The hymn emphasizes the great sacrifice that Jesus made by His death.

I. Stanza 1 tells what the eye sees–the wounds, the look of pain, the crown of thorns, and the gore.
"O sacred Head, now wounded, With grief and shame weighed down!
Now scornfully surrounded With thorns Thine only crown:
O sacred Head, what glory, What bliss till now was Thine!
Yet, though despised and gory, I joy to call Thee mine."
 A. In the death of Christ we see the grief that He suffered when He was wounded for our transgressions: Isa. 53.1-5
 B. He who wore the crown of thorns deserved to wear the eternal crown of heaven: Rev. 19:11-12
 C. All of this suffering is contrasted with the victim’s former beauty to show that Jesus, the just, suffered for the unjust: 1 Pet. 3.18

II. Stanza 2 speaks of the shame that Jesus experienced in His death
"O noblest brow and dearest, In other days the world
All feared when Thou appearest; What shame on Thee is hurled!
How art Thou pale with anguish, With sore abuse and scorn;
How does that visage languish Which once was bright as morn!"
 A. The brow upon which those thorns were placed belonged to the very Creator of the world: Jn. 1.1-3
 B. Yet, this one who created everything was willing to suffer the shame of the cross: Heb. 12.1-2
 C. Our hearts are made sad as we read of the sore abuse and scorn that Jesus received on the cross, yet we know that it was necessary for our salvation: Matt. 27.39-43

III. Stanza 3 gives the reason for this horrible scene
"What Thou, my Lord, has suffered Was all for sinners’ gain:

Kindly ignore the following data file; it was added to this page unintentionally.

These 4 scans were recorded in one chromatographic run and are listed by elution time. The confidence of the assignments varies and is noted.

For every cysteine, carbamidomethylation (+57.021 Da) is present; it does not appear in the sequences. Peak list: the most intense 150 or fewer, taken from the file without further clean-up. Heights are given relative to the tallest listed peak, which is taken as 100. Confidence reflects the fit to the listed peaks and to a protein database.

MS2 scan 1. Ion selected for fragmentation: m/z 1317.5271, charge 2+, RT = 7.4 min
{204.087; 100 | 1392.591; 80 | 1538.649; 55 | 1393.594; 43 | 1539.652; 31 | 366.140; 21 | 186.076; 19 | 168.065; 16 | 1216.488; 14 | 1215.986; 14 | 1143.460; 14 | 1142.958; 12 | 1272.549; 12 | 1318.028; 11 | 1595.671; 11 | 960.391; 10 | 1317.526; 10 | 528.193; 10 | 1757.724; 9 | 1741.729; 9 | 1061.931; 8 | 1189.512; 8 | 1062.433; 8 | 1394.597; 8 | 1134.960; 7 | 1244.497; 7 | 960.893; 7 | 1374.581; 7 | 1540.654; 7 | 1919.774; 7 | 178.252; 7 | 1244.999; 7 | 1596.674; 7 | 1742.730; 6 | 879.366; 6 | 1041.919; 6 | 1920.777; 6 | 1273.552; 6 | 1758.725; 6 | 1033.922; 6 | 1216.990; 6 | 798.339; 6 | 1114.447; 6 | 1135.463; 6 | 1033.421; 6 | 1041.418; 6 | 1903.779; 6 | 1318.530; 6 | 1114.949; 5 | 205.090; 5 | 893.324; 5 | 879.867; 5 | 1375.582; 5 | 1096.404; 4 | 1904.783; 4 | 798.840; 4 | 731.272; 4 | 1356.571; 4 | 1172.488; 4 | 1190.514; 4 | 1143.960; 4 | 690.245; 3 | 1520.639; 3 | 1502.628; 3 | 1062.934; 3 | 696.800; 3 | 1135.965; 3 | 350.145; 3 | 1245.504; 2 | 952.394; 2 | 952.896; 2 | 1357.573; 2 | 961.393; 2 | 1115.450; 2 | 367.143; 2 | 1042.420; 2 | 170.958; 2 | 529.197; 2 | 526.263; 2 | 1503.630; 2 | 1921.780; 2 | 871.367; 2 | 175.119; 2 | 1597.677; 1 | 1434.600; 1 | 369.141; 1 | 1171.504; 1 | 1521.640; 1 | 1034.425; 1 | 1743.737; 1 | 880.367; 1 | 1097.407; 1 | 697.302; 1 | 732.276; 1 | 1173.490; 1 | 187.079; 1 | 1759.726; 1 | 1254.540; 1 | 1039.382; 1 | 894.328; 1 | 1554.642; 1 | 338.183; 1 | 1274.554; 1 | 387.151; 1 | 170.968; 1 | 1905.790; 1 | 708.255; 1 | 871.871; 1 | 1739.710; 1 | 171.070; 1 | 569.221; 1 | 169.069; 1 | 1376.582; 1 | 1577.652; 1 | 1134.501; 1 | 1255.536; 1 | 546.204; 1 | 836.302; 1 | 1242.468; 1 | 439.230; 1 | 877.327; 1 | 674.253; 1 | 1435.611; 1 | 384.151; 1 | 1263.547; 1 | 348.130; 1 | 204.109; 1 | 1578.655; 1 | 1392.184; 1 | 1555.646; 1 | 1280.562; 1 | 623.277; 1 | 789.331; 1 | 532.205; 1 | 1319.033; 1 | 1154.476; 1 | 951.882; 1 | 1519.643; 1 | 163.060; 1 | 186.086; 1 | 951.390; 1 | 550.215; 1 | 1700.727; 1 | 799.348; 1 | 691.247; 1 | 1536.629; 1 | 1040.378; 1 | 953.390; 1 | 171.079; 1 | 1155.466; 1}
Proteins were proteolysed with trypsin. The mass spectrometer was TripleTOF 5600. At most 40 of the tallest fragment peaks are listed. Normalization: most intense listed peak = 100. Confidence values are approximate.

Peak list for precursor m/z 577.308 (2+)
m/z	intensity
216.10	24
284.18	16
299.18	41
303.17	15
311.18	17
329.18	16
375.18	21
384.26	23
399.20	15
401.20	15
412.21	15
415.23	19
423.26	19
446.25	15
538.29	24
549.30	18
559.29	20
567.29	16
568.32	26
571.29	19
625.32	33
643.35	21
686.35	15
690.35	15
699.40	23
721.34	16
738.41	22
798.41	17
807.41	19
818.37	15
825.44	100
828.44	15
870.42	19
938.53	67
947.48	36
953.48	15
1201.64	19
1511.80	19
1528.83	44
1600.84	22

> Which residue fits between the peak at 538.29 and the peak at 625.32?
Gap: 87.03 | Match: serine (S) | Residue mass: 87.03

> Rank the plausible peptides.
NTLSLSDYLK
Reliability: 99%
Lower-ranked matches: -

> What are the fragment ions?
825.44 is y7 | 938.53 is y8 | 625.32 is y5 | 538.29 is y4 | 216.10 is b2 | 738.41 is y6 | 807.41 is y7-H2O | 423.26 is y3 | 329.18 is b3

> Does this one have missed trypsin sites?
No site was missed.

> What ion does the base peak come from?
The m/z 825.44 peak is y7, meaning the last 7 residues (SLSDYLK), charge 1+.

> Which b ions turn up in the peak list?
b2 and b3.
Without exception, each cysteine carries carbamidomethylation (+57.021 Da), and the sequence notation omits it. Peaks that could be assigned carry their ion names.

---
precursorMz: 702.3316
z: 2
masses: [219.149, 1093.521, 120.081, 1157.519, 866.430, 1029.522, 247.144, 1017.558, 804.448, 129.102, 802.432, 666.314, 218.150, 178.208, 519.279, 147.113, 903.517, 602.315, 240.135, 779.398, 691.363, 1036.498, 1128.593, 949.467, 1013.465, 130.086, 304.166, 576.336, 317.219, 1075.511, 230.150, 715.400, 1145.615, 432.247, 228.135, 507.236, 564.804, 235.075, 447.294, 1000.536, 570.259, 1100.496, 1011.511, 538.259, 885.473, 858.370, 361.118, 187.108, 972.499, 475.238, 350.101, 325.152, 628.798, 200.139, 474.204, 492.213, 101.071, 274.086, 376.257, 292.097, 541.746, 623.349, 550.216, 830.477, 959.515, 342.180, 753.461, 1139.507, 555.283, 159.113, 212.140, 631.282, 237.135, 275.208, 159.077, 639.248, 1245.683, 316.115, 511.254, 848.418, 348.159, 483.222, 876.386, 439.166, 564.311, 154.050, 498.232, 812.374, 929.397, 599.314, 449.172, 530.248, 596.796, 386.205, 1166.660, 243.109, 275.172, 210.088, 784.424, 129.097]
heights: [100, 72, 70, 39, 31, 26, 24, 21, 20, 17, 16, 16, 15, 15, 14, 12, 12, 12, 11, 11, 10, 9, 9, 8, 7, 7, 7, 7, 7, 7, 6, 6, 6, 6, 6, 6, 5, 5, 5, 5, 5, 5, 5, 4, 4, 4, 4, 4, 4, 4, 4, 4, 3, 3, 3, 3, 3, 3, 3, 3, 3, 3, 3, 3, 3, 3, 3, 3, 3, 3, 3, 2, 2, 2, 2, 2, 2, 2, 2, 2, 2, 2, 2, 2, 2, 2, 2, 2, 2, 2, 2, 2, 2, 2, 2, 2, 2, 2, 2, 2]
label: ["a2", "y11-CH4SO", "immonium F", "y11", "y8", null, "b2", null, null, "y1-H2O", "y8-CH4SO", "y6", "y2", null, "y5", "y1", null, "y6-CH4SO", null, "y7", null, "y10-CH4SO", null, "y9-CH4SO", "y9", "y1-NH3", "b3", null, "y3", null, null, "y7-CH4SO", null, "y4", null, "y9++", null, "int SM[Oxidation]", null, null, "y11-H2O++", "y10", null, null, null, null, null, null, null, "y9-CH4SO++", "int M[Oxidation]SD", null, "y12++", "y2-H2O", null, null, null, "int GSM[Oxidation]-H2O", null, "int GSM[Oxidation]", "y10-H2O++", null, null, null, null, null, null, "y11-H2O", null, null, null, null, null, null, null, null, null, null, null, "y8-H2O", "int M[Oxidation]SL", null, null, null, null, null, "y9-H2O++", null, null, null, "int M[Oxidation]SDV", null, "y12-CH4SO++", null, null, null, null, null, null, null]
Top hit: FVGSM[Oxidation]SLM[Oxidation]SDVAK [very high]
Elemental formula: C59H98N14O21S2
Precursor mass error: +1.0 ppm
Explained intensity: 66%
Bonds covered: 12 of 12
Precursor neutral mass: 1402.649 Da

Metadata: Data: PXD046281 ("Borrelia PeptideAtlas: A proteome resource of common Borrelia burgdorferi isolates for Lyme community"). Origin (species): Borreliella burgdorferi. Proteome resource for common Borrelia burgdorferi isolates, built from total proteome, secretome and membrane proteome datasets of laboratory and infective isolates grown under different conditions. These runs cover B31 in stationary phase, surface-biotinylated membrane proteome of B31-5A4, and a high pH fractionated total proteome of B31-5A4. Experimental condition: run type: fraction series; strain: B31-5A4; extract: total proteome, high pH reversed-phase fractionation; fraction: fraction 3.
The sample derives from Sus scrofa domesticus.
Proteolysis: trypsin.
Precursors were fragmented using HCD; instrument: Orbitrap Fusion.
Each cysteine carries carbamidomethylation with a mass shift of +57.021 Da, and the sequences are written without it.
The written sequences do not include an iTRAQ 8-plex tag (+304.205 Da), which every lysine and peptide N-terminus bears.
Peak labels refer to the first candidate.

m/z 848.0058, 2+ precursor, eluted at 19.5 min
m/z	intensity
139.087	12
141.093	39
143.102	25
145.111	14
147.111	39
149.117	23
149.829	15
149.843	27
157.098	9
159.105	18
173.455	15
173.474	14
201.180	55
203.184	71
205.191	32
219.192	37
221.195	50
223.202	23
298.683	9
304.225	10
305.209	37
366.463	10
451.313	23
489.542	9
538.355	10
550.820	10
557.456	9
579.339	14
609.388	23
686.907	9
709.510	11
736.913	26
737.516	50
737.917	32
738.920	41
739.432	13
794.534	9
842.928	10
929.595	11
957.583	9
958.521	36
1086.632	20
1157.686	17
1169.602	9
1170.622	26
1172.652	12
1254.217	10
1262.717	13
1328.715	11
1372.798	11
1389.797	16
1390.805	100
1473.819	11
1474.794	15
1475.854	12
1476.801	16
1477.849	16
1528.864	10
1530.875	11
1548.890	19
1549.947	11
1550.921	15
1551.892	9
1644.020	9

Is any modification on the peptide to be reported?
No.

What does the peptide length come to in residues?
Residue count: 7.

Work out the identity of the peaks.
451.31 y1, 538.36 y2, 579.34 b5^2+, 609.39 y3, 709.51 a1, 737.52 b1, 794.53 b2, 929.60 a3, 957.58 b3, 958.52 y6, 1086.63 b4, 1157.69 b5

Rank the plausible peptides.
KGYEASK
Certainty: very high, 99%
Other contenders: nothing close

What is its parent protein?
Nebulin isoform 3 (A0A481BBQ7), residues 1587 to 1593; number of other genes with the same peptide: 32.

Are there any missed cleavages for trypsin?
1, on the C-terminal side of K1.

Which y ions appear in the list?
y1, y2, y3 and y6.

Mine, mine was the transgression, But Thine the deadly pain.
Lo, here I fall, my Savior! ‘Tis I deserve Thy place;
Look on me with Thy favor, Vouchsafe to me Thy grace."
 A. The Bible definitely teaches that Jesus suffered on the cross: Heb. 12.12, 1 Pet. 2.21-23
 B. Yet, it was for our gain because He died for us and for our sins: Rom. 5.8, 1 Cor. 15.1-3
 C. He did this so that we might be saved by His grace: Eph. 2.5-10

IV. Stanza 4 expresses the impossibility of adequate thanksgiving for such a gift
"What language shall I borrow To thank Thee, dearest Friend,
For this Thy dying sorrow, Thy pity without end?
O make me Thine forever; And should I fainting be,
Lord, let me never, never Outlive my love to Thee."
 A. Certainly, because of what He has done, Jesus Christ deserves our undying thanks: 1 Tim. 1.12
 B. While the condescension of Christ cannot be fully extolled in human language, it does call forth bowing the knew and confessing with the tongue: Phil. 2.5-11
 C. This is one way that we show our love for Him: 1 Pet. 1.7-8

V. Stanza 5 concludes with a request for Christ to be with us throughout life
"Be near when I am dying, O show Thy cross to me;
And for my succor flying, Come, Lord, to set me free;
These eyes, new faith receiving, From Jesus shall not move;
For he who dies believing, Dies safely, through Thy love."
 A. Unless the Lord comes first, we must die: Heb. 9.27
 B. Yet, even in death, we can keep our eyes on Jesus and glory in His cross: Gal. 6.14
 C. Therefore, we can die with hope rather than fear, because Jesus died for us and will succor us even in death: Heb. 2.14-18

     CONCL.: While this hymn comes from a medieval, monastic background with the monk’s contemplation of Christ’s suffering, there is still spiritual value to be derived from it today. As the goal of the monks, though perhaps misguided in their efforts, was the same as what ours should be, to seek a deeper relationship with Christ, it will help us to realize the great price paid by our Savior to redeem our souls. We praise the dying love of Jesus and acknowledge our boundless debt to Him as we sing, "O Sacred Head."